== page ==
The aim of this module is that the student will understand how genomics can be used to improve diagnostic accuracy, predict which drugs are likely to be more effective in individual patients and contribute to the monitoring, treatment and control of infectious disease in individuals and populations.
Modern high-throughput sequencing methodologies can provide unprecedented specificity for diagnosing infectious diseases and tracking the spread of an outbreak. Following introductory lectures about the global burden and transmission routes of infectious diseases, you will learn about the basic biology and genomics of bacteria, fungi and viruses, features associated with pathogenicity, the basis for antibiotic susceptibility and the problem of antibiotic resistance. Clinical examples discussed will include tuberculosis, human immunodeficiency virus, Salmonella and Ebola.
- Infection as a cause of national and global morbidity and mortality.
- Transmission of human infections: person to person, food and waterborne, sexually transmitted, and vector borne.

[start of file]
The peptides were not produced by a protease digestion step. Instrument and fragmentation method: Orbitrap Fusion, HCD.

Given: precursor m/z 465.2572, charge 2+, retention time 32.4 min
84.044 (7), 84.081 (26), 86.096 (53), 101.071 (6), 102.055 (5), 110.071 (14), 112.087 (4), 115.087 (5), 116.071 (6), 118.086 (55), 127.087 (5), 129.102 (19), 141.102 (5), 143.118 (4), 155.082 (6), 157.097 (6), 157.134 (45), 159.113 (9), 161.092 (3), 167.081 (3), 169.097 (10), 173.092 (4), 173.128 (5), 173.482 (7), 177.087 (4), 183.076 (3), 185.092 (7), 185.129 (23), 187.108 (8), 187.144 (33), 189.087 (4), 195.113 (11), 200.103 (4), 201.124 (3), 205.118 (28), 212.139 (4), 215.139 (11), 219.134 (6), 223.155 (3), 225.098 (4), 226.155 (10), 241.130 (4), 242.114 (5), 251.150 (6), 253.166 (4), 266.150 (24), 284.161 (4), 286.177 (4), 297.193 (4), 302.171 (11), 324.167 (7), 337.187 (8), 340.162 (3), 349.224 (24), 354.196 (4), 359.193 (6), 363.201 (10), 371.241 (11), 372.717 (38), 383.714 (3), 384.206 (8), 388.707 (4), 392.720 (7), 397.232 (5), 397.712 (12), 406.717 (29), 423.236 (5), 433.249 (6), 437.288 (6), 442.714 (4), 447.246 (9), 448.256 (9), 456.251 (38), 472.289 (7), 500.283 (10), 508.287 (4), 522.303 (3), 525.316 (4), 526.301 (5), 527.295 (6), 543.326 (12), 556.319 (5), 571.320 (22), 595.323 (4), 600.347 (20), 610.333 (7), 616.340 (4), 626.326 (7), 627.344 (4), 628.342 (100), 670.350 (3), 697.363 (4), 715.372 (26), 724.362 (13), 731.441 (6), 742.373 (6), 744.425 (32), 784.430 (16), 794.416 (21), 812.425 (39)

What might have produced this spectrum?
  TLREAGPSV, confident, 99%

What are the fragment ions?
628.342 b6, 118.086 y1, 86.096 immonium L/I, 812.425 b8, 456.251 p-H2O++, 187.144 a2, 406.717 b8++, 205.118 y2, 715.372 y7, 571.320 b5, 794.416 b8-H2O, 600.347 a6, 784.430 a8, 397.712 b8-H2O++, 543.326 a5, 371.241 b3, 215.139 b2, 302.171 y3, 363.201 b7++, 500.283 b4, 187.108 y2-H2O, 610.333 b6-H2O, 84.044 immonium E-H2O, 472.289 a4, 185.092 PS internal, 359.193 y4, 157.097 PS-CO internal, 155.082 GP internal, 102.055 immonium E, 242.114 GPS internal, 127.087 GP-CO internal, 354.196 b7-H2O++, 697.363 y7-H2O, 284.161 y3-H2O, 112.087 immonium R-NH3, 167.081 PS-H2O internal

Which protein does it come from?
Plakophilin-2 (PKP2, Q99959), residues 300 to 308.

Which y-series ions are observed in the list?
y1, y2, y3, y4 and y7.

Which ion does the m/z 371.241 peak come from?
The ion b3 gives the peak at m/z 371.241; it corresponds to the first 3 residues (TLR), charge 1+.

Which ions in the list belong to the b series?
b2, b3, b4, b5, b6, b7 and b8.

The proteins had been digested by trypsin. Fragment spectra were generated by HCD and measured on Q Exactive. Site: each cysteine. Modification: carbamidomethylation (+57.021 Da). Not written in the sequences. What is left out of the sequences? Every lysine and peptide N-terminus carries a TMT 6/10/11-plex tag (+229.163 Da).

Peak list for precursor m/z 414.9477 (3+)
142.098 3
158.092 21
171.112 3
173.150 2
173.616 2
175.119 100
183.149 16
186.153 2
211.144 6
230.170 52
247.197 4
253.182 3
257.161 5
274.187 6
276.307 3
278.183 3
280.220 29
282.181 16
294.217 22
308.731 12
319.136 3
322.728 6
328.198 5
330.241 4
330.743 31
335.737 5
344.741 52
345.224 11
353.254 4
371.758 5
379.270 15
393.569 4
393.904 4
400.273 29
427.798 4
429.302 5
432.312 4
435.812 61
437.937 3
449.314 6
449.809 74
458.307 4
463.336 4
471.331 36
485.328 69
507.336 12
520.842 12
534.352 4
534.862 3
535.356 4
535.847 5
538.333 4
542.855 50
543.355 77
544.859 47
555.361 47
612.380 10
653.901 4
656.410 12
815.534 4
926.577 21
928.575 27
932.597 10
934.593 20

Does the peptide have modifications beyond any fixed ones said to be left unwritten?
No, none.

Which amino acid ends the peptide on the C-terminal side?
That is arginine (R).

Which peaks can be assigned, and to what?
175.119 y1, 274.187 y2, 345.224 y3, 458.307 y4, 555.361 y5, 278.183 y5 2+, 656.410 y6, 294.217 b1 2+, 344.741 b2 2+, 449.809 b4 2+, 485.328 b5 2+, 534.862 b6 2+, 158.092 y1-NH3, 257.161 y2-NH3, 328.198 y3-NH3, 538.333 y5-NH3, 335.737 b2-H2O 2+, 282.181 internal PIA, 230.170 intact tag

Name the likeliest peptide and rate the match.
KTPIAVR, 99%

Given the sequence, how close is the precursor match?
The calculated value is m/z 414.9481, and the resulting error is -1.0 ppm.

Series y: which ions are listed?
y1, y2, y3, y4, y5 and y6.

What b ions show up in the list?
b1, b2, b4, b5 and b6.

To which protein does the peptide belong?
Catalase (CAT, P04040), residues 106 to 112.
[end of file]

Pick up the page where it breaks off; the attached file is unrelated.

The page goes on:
- Prokaryotes: their genome, replication and population genetics.
- Genomic characterisation of viruses: DNA and RNA genomes, single-stranded, double-stranded and segmented.
- Genomic comparisons of microbial strains in the context of outbreaks, and transmissions in hospitals and the community.
- Laboratory diagnosis, including current genomic techniques and technologies, and appropriate sample type; analysis and interpretation of genomic data, and the role of bioinformatics; and awareness of standardised nomenclature.
- Anti-infective drug action.
- Mutation rate and drug resistance.
- Genomic evidence of individual susceptibility to specific infection.
- Role of genomics in: infectious disease diagnosis, prognosis, drug selection, resistance, monitoring, epidemic control and drug research.
15 Masters level credits
Module attendance required
Teaching delivered over 5 days.
To be confirmed.
Dr Michael Cox (Lecturer in Microbial Ecology and the Respiratory Microbiome)
Dr Andrew Bell (Lecturer in Cancer and Genomic Sciences)
This module can be taken as a stand-alone assessed or non-assessed course.
You should have a good honours degree in a life sciences subject, although we will consider applicants with alternative qualifications and professional experience within the health service or other relevant background. You should either take Fundamentals in Human Genetics and Genomics and Omics Techniques and their Application to Genomic Medicine first, or be able to show you have equivalent knowledge and understanding to enable you to benefit from this module.
Please contact the Programme Administrator for further information at firstname.lastname@example.org